Who was it that said every action has an equal and opposite reaction? Well, they’re right. The Silence goes and then comes the Deluge. The tuner mutes it, distorts it so I only hear my Friends and Family stream but it still hits hard all the same. We all sway slightly. The room even starts to shake a bit on the edges of my vision.

I see ma-nne and Ife exchange looks. “Papa was lecturing there, wasn’t he?” I ask. I don’t know why I asked such a stupid question. I already know the answer.

Ma-nne whispers something into her hands. She draws them back through her hair, pulling her hair so tight it makes her face look like it’s been stretched.

“Aunty…” Ife murmurs and takes Ma-nne into her arms. I pause the drama. Ma-nna is fine, I am somehow convinced of that. He’s always fine. I try not to look at ma-nne and Ife. Their silence and stillness is making me doubt. They’re always worrying for no reason, I remind myself. That’s just what they do.

Ma-nne holds a fist to her mouth and she bites on her own knuckles. She doesn’t seem to feel Ife’s arms around her. I try to catch her eyes but her expression is blank. I bet there are a hundred horrible scenarios a second playing through her clever mind right now.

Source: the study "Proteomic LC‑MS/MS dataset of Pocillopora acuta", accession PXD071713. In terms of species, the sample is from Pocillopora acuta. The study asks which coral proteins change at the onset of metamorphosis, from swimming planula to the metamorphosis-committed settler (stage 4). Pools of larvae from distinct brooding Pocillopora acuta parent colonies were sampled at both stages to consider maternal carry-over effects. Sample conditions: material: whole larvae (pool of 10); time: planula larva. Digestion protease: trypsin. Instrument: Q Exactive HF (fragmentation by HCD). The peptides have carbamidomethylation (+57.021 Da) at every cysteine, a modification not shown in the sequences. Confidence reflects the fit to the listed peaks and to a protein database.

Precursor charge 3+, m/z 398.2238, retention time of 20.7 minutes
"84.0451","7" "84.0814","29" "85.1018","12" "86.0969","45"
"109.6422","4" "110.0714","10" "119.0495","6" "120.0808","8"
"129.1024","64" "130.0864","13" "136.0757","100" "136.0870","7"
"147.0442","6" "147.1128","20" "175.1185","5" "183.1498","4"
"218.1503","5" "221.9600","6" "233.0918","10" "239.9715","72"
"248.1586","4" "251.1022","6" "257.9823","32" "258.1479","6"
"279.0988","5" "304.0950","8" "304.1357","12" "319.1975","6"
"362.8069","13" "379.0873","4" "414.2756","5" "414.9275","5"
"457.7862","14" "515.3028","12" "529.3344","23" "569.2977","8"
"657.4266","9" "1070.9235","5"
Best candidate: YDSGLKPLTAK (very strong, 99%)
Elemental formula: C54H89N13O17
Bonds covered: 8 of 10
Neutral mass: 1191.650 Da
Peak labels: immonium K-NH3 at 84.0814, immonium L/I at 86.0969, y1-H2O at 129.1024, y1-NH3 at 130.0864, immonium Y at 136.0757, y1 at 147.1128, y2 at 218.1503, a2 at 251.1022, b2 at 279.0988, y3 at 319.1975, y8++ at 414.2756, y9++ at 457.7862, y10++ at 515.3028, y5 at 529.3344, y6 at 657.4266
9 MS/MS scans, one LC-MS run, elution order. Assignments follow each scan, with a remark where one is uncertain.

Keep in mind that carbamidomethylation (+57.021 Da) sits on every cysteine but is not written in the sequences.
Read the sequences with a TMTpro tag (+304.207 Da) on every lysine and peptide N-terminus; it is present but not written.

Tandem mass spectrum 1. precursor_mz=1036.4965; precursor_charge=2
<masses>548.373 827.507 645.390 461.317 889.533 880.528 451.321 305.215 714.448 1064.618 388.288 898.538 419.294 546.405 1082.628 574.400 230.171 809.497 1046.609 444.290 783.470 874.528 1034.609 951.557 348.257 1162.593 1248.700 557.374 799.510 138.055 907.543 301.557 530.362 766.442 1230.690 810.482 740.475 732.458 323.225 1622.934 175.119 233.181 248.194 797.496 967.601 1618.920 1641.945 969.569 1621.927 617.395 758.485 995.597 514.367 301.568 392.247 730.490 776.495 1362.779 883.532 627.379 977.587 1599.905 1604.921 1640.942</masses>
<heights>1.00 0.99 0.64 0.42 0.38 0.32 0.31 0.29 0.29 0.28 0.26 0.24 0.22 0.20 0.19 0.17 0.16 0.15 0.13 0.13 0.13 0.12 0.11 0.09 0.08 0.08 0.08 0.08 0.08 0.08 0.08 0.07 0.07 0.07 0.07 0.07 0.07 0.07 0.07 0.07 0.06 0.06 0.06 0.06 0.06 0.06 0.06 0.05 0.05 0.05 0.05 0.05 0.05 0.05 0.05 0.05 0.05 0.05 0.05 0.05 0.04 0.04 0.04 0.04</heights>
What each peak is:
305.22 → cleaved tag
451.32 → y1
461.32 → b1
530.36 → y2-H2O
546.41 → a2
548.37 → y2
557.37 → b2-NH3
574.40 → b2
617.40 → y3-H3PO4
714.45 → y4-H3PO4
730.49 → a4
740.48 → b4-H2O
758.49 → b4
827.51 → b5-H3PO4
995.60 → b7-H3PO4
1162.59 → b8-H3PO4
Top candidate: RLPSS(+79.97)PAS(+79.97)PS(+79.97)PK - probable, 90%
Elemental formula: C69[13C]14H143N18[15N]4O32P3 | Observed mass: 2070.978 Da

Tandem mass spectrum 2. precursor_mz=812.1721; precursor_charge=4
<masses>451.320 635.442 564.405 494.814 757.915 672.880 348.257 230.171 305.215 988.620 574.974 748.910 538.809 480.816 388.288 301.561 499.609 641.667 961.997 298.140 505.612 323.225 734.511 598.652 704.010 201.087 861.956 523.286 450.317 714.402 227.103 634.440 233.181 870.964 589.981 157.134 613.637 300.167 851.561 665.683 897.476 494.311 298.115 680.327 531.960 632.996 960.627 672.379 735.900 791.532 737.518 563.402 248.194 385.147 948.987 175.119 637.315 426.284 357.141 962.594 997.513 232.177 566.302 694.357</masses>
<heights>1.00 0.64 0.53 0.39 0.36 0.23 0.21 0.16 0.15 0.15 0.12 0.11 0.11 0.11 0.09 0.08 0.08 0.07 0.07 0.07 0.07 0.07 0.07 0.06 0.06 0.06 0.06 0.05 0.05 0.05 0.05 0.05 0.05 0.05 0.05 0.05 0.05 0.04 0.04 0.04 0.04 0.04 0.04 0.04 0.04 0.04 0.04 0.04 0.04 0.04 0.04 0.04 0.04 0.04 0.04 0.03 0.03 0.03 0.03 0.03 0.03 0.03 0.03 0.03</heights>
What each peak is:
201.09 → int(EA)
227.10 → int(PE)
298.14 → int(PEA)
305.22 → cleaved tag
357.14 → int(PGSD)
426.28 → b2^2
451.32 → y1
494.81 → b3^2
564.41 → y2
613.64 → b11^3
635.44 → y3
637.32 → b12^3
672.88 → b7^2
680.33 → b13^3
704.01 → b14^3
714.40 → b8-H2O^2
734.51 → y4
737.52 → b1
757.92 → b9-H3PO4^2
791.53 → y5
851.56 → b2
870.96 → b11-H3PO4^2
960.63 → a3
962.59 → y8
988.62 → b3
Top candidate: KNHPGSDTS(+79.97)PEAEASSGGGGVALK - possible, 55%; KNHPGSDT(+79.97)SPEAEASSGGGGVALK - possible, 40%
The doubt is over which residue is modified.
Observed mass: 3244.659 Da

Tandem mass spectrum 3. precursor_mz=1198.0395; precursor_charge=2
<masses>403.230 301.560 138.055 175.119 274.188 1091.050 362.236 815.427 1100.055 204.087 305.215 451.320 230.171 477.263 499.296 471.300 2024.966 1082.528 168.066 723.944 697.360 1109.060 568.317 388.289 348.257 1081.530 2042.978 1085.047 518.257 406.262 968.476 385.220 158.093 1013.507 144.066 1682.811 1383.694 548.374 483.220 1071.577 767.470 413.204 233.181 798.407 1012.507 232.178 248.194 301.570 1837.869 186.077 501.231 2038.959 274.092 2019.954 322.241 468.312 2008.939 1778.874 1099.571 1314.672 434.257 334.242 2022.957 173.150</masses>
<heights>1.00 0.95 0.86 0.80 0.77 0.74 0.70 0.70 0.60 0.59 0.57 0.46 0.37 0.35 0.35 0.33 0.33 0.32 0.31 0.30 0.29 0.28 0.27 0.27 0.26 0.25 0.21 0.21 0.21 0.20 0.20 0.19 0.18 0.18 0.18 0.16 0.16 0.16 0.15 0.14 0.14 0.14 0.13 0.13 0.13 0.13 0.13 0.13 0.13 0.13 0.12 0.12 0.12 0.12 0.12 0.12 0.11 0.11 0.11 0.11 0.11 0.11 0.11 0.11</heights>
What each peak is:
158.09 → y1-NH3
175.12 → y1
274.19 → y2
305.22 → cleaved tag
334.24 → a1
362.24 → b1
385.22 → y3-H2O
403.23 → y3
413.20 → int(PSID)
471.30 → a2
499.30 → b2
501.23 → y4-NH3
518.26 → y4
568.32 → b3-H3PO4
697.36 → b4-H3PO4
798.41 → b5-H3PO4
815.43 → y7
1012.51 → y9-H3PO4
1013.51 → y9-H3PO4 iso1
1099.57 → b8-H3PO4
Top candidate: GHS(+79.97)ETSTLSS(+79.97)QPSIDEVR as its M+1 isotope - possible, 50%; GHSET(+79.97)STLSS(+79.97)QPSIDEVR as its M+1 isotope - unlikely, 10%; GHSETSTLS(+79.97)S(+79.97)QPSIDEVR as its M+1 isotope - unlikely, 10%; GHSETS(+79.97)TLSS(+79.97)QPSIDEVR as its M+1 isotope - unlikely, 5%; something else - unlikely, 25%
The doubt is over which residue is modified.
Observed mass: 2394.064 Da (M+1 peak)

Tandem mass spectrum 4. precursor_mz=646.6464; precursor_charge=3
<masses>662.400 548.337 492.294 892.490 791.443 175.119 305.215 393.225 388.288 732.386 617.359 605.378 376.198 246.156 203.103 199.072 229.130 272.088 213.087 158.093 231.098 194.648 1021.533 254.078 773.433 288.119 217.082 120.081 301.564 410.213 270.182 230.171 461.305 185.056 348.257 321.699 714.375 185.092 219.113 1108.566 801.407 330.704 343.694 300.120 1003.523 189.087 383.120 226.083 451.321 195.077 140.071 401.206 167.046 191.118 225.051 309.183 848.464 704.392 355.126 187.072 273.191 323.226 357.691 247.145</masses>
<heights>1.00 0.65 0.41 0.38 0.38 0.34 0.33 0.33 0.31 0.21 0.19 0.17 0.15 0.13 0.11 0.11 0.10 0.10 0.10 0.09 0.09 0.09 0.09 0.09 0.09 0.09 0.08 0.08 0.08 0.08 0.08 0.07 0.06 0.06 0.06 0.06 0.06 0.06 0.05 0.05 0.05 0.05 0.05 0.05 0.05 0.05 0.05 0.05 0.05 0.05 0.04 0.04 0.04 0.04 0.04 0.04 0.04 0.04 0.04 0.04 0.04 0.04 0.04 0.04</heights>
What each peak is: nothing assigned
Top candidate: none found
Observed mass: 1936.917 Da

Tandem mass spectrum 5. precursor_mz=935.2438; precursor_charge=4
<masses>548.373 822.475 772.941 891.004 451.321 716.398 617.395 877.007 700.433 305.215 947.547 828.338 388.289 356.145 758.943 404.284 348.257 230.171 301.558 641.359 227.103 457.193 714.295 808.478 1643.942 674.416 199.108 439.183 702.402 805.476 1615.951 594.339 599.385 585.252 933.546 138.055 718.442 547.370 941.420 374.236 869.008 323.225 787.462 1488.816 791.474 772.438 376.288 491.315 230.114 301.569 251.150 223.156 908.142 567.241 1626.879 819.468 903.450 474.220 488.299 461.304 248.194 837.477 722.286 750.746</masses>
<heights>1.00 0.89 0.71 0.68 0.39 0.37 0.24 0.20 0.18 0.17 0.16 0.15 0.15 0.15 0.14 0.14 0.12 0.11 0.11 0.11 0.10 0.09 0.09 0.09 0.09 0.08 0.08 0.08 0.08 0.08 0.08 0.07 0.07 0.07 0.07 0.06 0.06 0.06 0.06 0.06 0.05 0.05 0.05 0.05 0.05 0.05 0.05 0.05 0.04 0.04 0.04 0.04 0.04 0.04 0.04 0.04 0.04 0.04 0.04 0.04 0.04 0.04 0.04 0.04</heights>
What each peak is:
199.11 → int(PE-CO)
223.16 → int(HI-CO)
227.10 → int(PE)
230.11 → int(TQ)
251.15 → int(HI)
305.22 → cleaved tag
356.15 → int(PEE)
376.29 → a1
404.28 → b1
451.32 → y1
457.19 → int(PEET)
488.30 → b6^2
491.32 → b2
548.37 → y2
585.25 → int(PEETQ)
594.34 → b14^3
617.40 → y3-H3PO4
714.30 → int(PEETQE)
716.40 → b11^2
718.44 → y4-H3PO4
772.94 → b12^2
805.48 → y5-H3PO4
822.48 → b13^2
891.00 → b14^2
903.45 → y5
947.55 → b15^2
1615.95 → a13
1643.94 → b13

I need to distract her. It’s what she needs when she lets her worries grow too loud in her head or she won’t hear anything else, not even a Deluge.

“Would you like something to drink, nne?” I ask her. Ma-nna would have asked the same thing.

“What?” She looks at me.

“I’m going to make you something to drink,” I say.

“Oh,” she lowers her fist and her hands loosen. “Tea. No sugar.”

“No milk?” I ask.

“I never have milk,” she frowns at me like I’ve grown an extra head.

The comm rings when I am in the kitchen, getting some tea for ma-nne and Milo for Ife. Ma-nne answers it almost immediately.

“Hello, who–?” She asks, and I think she was expecting someone else because her voice changes. “Ah, g-good evening. Yes we’re fine. You’ve already heard…?” She leaves the room taking the phone with her so Ife and I can’t hear the conversation. We both look at each other, Ife wide-eyed and confused and my expression probably matching hers.

When Ma-nne comes back, I’m about to ask her who it was but the phone starts ringing again. Ma-nne swears but answers it anyway.

“Yes.” Ma-nne says. I try to keep calm as I finish the drinks, placing the cups on a tray which I then carry out to the living room. Ife is listening with a sharp look on her face, but ma-nne’s back is turned towards me so I can’t read her expression. “Oh… he was–? He is–? Do you know what’s..? Fine. And he’s…? Yes, of course I understand what this means, but you can at least tell me where he is now!” There is more talking on the other end of the line. “Very well. Thank you for calling.”

“Aunty?” Ife asks.